Quote of the Week

"The only way of finding the limits of the possible is by going beyond them into the impossible."

- Arthur C. Clarke

Recipe of the Week
Chocolate Turtle Bars

These chewy, chocolatey bars are perfect for a picnic or bake sale. Recipe from

2 cups all-purpose flour
1/2 cup confectioners' sugar
1 cup unsalted butter
1 14-ounce can sweetened condensed milk
1 large egg, beaten
1 teaspoon pure vanilla extract
1 cup pecans, coarsely chopped
3/4 cup semisweet chocolate chips
1 cup toffee-and-chocolate baking pieces (such as Heath)



  1. Heat oven to 350F. Combine the flour, confectioners' sugar, and butter in the bowl of a food processor. Pulse until a crumbly dough is formed.
  2. Press the dough firmly into a greased 9-by-13-inch pan.
  3. Bake until just golden, about 13 minutes.
  4. Whisk together the condensed milk, egg, and vanilla. Pour the filling over the baked crust. Sprinkle the pecans, chocolate chips, and toffee pieces evenly over the filling.
  5. Bake until the filling is set, the edges are golden brown, and the toffee is melted, about 25 minutes.
  6. Cool completely in the refrigerator, about 2 hours. Cut into 32 bars.




Golf Tip
Write it Down

It's easier to improve if you can document your hits and misses. Where do you hit good shots, and where do you hit poor ones? Did you hit right, left, or on top? How many putts of less than five feet do you miss? Keep a journal and consult it periodically to unearth patterns and discover areas that need work.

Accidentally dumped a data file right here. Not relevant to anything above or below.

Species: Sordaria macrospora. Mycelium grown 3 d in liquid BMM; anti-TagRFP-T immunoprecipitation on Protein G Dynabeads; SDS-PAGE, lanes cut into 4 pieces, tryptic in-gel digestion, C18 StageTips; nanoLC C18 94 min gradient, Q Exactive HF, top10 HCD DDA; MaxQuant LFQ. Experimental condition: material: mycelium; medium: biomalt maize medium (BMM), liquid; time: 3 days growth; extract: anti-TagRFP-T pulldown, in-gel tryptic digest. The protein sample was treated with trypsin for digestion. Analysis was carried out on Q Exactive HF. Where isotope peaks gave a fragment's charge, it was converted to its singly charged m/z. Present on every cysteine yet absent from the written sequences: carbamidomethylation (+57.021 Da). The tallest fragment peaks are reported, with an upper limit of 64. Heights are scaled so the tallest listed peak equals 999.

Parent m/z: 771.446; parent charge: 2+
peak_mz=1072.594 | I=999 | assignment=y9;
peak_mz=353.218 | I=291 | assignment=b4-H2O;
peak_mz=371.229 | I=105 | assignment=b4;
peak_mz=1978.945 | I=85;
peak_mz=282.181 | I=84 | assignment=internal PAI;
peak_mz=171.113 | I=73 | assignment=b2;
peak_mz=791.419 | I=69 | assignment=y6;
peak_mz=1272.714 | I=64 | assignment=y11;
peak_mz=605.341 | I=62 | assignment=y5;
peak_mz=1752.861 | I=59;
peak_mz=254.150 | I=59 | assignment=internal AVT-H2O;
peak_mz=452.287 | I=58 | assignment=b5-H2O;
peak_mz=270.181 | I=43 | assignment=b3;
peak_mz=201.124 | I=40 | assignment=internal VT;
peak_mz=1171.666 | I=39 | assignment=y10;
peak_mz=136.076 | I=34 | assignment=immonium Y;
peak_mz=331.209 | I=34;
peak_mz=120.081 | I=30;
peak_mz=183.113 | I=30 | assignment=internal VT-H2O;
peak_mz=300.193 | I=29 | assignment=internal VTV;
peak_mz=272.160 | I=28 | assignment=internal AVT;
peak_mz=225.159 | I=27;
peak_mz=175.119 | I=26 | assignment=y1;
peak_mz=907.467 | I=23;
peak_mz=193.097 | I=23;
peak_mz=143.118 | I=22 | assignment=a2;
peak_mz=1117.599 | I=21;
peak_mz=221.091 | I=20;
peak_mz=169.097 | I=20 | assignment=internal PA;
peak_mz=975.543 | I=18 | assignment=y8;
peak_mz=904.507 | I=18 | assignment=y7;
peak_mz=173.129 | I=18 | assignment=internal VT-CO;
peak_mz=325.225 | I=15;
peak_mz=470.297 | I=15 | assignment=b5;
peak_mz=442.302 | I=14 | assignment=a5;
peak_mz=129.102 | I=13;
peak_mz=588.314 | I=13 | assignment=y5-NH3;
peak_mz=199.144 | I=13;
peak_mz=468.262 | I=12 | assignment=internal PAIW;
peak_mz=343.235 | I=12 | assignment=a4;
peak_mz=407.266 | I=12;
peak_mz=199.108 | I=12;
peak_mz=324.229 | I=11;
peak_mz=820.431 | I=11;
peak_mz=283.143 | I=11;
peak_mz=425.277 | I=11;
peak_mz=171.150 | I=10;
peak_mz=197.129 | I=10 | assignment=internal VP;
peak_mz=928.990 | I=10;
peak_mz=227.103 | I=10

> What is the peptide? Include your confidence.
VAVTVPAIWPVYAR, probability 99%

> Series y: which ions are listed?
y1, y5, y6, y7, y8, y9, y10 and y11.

Healthy Lifestyle

Cut Down on TV Time


According to a recent National Geographic survey, the happiest people watch less than an hour of TV each day. Researchers surmise that we get more authentic happiness from being with friends and family, reading, or enjoying our hobbies.

Green Living
      Use Lemons to Clean Your Microwave

Heat a bowl of water and lemon slices in your microwave for 30 seconds to a minute, then wipe out the microwave. Stains will be easier to remove and old food odors will be neutralized without using harsh chemicals.        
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Investing involves risk including the potential loss of principal. No investment strategy can guarantee a profit or protect against loss in periods of declining values.


Diversification does not guarantee profit nor is it guaranteed to protect assets 


The Standard & Poor's 500 (S&P 500) is an unmanaged group of securities considered to be representative of the stock market in general.


The Dow Jones Industrial Average is a price-weighted average of 30 significant stocks traded on the New York Stock Exchange and the NASDAQ. The DJIA was invented by Charles Dow back in 1896.

The MSCI EAFE Index was created by Morgan Stanley Capital International (MSCI) that serves as a benchmark of the performance in major international equity markets as represented by 21 major MSCI indexes from Europe, Australia and Southeast Asia.

The 10-year Treasury Note represents debt owed by the United States Treasury to the public. Since the U.S. Government is seen as a risk-free borrower, investors use the 10-year Treasury Note as a benchmark for the long-term bond market.

Google Finance is the source for any reference to the performance of an index between two specific periods.

Opinions expressed are subject to change without notice and are not intended as investment advice or to predict future performance.

Past performance does not guarantee future results.

You cannot invest directly in an index.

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Fixed income investments are subject to various risks including changes in interest rates, credit quality, inflation risk, market valuations, prepayments, corporate events, tax ramifications and other factors.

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Pat Webb
Pat Webb - Phase 2 Advisors
8100 Turman Ct
Fort Collins, CO 80525